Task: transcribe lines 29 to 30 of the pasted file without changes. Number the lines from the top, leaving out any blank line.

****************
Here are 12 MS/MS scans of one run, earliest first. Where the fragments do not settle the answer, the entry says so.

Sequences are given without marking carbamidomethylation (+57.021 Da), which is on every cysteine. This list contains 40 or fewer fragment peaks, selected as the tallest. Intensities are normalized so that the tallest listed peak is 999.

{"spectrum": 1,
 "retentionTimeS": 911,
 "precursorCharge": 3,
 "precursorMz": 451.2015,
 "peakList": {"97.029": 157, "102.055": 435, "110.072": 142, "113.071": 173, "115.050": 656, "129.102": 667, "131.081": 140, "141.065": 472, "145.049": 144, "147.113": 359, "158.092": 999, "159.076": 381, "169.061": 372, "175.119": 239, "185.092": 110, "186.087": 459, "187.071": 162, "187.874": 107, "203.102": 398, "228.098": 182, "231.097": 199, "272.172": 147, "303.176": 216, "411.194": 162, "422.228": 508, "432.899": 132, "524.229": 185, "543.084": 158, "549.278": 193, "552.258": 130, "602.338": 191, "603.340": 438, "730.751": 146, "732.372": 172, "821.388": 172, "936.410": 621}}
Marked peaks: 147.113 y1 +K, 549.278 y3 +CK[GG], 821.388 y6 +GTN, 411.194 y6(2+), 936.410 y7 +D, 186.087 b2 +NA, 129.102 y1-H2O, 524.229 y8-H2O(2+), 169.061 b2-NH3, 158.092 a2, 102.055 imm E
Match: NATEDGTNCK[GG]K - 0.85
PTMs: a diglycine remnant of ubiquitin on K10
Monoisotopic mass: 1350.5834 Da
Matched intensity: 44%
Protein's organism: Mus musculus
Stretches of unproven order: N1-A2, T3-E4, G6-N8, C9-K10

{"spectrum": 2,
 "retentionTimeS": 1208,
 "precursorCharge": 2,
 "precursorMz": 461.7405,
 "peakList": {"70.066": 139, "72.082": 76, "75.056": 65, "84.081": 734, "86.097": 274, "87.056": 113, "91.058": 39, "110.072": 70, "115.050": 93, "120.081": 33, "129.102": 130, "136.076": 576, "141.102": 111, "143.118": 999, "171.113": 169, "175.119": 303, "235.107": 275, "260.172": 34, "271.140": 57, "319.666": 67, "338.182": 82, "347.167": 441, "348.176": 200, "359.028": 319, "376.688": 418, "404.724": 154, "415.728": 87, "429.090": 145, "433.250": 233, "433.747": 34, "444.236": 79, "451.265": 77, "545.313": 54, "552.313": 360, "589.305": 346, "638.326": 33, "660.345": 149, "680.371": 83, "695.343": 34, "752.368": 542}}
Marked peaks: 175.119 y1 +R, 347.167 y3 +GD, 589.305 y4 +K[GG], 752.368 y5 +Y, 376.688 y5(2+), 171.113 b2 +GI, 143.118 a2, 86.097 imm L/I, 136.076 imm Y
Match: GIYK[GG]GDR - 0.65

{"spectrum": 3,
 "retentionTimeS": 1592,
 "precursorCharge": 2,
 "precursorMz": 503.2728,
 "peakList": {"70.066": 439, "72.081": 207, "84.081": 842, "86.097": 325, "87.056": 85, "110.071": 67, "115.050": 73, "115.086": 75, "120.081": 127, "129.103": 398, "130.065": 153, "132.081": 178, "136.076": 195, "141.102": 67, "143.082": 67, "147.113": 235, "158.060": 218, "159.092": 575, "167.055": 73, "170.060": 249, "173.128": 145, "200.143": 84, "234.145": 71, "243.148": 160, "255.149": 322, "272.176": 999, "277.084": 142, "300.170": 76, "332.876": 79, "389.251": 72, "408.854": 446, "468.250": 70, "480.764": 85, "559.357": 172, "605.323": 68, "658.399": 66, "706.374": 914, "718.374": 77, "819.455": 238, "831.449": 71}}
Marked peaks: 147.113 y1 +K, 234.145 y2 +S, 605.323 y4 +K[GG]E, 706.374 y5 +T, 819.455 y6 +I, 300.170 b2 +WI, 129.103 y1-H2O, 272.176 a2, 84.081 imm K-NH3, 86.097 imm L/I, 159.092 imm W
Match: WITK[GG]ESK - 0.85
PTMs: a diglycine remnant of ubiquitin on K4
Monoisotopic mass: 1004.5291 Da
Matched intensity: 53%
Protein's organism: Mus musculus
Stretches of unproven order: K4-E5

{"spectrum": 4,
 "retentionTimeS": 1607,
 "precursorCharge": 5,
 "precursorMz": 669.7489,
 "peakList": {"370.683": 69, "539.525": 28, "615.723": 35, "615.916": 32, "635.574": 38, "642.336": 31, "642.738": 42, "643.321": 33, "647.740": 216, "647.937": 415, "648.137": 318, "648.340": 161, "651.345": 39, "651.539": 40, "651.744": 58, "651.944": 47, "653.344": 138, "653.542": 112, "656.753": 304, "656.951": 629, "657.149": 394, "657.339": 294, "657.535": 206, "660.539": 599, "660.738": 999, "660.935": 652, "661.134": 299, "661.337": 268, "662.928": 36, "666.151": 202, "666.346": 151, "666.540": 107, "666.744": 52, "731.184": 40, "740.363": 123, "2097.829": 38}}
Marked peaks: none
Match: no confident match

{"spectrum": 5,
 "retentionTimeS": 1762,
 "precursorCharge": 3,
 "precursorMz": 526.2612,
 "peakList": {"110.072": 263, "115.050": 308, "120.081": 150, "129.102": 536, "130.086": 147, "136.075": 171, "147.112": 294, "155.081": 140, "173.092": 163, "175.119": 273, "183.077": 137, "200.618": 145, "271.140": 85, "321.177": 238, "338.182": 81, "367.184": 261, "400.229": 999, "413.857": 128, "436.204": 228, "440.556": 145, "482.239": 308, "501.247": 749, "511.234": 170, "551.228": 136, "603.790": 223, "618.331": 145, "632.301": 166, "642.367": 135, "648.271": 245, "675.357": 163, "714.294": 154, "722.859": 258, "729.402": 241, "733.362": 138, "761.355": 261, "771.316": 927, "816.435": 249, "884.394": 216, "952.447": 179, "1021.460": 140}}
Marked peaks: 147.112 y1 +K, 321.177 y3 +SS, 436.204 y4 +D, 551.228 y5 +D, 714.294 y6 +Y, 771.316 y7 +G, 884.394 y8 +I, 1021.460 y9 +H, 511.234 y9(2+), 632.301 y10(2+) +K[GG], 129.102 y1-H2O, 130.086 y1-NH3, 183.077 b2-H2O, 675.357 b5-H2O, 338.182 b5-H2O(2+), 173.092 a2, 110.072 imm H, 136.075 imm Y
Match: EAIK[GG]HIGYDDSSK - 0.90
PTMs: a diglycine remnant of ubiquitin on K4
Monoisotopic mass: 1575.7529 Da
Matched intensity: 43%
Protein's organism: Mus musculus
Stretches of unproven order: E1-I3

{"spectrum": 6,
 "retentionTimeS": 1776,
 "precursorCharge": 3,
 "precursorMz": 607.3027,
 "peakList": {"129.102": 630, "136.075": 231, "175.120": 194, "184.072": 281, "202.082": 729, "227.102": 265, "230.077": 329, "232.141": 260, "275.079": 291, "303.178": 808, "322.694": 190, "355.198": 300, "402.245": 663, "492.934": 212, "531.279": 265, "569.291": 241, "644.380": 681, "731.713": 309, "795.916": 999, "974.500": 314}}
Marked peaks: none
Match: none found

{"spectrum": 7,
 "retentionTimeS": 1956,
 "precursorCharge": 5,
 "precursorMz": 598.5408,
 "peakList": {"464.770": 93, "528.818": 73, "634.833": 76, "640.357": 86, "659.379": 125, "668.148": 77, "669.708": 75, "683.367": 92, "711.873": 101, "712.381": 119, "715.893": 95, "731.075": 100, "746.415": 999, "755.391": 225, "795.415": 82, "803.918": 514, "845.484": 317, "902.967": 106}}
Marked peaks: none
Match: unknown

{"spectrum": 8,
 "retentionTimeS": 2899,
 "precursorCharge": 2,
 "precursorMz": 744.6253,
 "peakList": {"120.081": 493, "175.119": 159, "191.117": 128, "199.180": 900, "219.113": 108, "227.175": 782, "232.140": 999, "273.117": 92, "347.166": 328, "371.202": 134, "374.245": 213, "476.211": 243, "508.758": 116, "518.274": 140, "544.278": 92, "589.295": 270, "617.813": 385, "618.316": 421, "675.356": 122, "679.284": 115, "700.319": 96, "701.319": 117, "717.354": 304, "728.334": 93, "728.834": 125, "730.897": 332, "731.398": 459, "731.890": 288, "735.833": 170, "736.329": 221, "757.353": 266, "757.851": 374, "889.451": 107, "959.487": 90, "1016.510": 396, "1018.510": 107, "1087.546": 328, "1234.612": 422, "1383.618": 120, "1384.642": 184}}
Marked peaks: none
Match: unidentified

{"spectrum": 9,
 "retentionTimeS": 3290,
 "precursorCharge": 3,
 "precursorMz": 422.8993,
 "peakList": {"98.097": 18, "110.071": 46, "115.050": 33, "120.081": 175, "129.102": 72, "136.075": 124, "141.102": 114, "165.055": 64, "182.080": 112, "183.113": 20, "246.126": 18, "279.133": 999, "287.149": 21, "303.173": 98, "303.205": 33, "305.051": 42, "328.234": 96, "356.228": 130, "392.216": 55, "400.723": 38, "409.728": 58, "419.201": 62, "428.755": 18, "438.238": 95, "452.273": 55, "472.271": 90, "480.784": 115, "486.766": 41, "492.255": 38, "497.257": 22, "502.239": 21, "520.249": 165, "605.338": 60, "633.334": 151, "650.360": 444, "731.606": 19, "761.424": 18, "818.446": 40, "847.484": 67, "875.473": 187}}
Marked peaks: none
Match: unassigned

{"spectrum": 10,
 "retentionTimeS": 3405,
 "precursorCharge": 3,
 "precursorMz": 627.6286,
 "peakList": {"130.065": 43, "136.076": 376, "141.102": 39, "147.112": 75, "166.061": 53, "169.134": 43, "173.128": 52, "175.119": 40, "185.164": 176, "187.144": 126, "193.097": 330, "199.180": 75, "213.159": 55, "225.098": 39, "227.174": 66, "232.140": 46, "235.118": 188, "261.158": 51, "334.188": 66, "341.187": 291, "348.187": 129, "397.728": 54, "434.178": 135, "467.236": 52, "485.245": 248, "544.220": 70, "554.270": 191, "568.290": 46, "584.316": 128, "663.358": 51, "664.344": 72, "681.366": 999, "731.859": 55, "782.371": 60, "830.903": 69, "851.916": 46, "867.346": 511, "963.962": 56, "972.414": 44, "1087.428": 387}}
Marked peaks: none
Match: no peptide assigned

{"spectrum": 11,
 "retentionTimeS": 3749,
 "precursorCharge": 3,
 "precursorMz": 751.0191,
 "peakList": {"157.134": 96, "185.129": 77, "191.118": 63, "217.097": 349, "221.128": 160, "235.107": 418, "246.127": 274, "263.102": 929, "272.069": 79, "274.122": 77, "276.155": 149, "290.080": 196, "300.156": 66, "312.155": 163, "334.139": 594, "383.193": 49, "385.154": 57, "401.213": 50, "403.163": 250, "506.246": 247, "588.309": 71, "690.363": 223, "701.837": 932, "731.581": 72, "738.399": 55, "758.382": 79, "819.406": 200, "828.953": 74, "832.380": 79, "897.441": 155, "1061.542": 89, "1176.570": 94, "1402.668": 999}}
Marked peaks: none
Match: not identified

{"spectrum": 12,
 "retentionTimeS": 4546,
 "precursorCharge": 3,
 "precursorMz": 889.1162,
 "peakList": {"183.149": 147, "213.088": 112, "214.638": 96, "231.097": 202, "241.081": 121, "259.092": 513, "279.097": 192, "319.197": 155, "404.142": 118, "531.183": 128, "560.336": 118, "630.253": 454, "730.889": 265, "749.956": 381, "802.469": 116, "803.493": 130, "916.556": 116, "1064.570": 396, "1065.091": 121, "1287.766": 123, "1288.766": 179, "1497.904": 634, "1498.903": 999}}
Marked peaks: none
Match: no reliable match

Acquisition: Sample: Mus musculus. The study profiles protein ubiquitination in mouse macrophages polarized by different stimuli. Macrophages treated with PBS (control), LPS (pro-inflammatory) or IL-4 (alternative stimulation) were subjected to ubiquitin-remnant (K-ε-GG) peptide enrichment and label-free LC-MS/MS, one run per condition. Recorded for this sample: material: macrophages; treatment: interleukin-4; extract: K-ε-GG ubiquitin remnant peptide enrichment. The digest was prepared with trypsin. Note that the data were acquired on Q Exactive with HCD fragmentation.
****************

PTMs: a diglycine remnant of ubiquitin on K4
Monoisotopic mass: 1004.5291 Da